To read (query) a resource, the client can send a SPARQL SELECT through a form-encoded HTTP GET request. The server will use the given resource as the default graph that is being queried. The resource can be an RDF document or even a container. The response will be serialized using application/json mime type.

For instance, the client can send the following form-encoded query SELECT * WHERE { ?s ?p ?o . }:

REQUEST:

GET /data/?query=SELECT%20*%20WHERE%20%7B%20%3Fs%20%3Fp%20%3Fo%20.%20%7D HTTP/1.1
Host: example.org

RESPONSE:

HTTP/1.1 200 OK

{
  "head": {
    "vars": [ "s", "p", "o" ]
  },
  "results": {
    "ordered" : false,
    "distinct" : false,
    "bindings" : [
      {
        "s" : { "type": "uri", "value": "https://example.org/data/" },
        "p" : { "type": "uri", "value": "http://www.w3.org/1999/02/22-rdf-syntax-ns#type" },
        "o" : { "type": "uri", "value": "http://www.w3.org/ns/ldp#BasicContainer" }
      },
      {
        "s" : { "type": "uri", "value": "https://example.org/data/" },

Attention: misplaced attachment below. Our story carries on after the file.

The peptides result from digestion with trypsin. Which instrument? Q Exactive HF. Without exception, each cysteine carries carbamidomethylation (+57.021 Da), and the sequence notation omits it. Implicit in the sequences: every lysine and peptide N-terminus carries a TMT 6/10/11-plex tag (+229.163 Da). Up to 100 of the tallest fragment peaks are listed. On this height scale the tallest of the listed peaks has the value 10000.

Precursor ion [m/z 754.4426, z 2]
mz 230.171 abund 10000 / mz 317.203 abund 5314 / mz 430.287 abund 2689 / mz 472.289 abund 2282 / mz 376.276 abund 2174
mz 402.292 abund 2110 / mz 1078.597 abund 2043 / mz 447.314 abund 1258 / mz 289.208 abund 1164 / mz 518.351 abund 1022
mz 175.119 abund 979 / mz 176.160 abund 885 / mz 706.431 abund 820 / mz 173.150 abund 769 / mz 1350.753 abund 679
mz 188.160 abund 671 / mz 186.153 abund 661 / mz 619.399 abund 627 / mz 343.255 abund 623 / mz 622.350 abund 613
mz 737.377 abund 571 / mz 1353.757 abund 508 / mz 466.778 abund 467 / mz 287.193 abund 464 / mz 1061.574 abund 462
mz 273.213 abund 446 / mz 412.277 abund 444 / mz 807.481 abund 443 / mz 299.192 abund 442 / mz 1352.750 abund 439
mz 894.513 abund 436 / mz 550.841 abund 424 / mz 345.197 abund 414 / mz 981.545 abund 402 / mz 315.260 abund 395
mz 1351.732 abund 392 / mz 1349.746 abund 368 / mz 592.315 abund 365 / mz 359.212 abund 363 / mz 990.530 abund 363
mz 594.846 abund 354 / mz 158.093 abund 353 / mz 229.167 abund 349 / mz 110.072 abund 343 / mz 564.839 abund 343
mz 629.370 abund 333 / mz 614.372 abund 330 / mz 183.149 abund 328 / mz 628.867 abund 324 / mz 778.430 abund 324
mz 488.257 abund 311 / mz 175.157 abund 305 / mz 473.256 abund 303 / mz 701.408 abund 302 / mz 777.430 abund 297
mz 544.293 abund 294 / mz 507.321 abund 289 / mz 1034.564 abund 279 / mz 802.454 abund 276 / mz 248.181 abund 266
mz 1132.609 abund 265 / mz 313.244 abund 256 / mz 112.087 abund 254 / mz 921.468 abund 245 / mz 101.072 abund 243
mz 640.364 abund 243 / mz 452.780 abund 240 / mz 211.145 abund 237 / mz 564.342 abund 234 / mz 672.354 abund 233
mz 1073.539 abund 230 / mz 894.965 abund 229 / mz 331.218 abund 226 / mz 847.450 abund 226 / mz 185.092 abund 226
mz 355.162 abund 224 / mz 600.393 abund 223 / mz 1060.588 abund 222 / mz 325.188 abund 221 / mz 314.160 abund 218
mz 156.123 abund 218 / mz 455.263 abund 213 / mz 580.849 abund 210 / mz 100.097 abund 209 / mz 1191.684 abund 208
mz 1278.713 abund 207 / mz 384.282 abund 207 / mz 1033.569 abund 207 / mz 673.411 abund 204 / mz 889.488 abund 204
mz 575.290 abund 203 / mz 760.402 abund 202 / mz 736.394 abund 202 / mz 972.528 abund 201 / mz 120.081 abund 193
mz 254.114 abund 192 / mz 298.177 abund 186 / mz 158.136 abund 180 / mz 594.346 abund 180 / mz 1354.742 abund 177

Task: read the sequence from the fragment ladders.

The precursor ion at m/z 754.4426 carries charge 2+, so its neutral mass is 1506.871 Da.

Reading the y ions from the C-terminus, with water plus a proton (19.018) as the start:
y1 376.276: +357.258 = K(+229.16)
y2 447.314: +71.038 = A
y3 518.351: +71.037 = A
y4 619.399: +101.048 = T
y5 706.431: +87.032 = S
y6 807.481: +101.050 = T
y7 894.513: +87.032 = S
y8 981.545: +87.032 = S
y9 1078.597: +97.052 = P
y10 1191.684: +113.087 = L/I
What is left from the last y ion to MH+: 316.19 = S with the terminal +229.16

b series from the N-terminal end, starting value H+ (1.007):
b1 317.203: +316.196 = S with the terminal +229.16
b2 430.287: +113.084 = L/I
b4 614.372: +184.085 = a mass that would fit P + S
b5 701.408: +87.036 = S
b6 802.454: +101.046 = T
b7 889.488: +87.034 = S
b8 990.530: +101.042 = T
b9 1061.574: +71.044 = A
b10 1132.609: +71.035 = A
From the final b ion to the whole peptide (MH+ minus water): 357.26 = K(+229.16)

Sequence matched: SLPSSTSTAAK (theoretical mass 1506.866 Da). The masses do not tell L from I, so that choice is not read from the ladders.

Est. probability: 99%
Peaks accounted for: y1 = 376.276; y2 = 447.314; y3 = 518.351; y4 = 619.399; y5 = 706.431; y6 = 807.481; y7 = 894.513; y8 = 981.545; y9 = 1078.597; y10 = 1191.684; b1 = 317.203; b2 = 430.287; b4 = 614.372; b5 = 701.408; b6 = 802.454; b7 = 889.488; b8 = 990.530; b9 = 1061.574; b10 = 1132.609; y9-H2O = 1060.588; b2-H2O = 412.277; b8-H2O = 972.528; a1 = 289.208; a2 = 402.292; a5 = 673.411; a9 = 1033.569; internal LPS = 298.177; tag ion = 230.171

"p" : { "type": "uri", "value": "http://purl.org/dc/terms/title" },
        "o" : { "type": "literal", "value": "Basic container" }
      }
    ]
  }
}

Extensions to LDP

Globbing (inlining on GET)

We have found that in some cases, using the existing LDP features was not enough. For instace, to optimize certain applications we needed to aggregate all RDF resources from a container and retrieve them with a single GET operation. We implemented this feature on the servers and decided to call it "globbing". Similar to UNIX shell glob, doing a GET on any URI which ends with a * will return an aggregate view of all the resources that match the indicated pattern.

For example, let's assume that /data/res1 and /data/res2 are two resources containing one triple each, which defines their type as follows:

For res1:

<> a <https://example.org/ns/type#One> .

For res2:

<> a <https://example.org/ns/type#Two> .

If one would like to fetch all resources of a container begining with res (e.g. /data/res1, /data/res2) in one request, they could do a GET on /data/res* as follows.